If the need is that great, you may want to seek private lessons with Ken.  There is no course available on the planet that will get you there any sooner or with anywhere near the results of KTVA. 

    You need to learn support, you need to understand and implement glottal compression, and you need to implement Open Throat.  Doing that all correctly in two weeks is rushing things and putting an unrealistic time frame on processes that involve growth and muscle memory.  

    KTVA is a very effective course.  But it IS a course, and that means that things take time to develop.  So there's no time like now to get started moving in the right direction.  From your description of needing a ten-minute break in-between songs, it sounds like you don't really know how to properly control and regulate your singing breath.  That may very well take some time to master. 

    I wish you the best success at your upcoming gig.  Please be very careful with your voice.  You're asking for a lot of change in a very short time period.  You can only accomplish what your voice is ready and able to do, given your starting point.  The singers whose songs you want to perform did not all learn their craft in 11 days. 

    If there is one piece of advice I can give you that will help you the most, it's Don't Over-Sing!

    All the Best, Brad!

    Bob   
  • sspatricksspatrick Posts: 1,278Moderator, Enrolled
    I know it's probably not what you want to hear but I agree with Bob. If you are having trouble with stamina that is a good sign that you are over singing. How do you fix it quickly? Stop over singing:). You have to change your approach or you will get the same results. I would try doing your exercises with less volume. Also maintain the volume throughout an exercise. If you feel like you have to push more volume stop, take a second and work at pulling your volume back. This may take awhile for your voice to get used to. For the type of material you are singing you will need to have developed your bridge area and have strengthened your head voice quite a bit. Again this takes time but will provide you greater freedom and power in the long run. All the best!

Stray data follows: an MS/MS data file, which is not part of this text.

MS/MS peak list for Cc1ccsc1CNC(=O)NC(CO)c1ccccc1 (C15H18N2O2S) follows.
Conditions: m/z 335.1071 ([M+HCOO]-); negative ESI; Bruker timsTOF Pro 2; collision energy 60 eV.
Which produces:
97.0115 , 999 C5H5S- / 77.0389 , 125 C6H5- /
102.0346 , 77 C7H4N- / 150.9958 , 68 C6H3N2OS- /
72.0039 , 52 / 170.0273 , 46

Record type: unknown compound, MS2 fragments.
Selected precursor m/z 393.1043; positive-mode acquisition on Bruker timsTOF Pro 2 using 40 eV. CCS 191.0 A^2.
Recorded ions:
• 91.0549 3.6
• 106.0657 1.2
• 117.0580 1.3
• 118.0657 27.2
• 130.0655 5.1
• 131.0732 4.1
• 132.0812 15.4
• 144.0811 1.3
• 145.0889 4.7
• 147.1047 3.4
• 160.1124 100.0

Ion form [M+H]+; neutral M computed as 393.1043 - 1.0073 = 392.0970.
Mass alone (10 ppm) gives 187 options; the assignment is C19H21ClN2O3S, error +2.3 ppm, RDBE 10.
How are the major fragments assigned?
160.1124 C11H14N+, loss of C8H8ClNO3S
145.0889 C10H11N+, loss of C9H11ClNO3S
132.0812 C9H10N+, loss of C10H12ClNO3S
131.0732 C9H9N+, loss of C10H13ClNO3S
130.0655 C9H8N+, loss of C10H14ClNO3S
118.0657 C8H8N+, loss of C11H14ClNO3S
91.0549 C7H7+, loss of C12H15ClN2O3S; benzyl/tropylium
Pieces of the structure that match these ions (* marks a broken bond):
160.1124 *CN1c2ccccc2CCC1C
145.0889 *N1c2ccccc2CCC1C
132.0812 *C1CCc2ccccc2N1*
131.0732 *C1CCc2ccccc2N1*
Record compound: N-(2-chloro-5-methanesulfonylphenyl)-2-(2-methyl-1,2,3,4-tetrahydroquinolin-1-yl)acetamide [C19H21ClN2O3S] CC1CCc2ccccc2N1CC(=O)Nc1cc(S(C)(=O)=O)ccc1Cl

• bradical01bradical01 Posts: 4Member
    Cheers guys, over singing is something I think is hampering me, I think it's a general problem in metal with everyone turning up and the singer trying to be loud enough, it's just a pain when if you turn your mic up you can easily get feedback, but it's something we need to try and get right or at least improve. Open throat and glottal compression are things I could do pretty well two years ago when I could get through a 2 hour set no problem, though this new band has some harder songs hence buying the course, so yes they are the things I want to really want to get right as well as breath support like you said. After this gig coming up, I doubt I will be gigging again until November and the plan is to do it twice a day if my kids don't get in the way, so hopefully I will see a massive improvement by then and should be well into volume 3 I feel as like I said, I used to be able to do a lot of these techniques but with not gigging for two years I've forgotten it all. I'll let you know how I get on, on the 18th. Cheers guys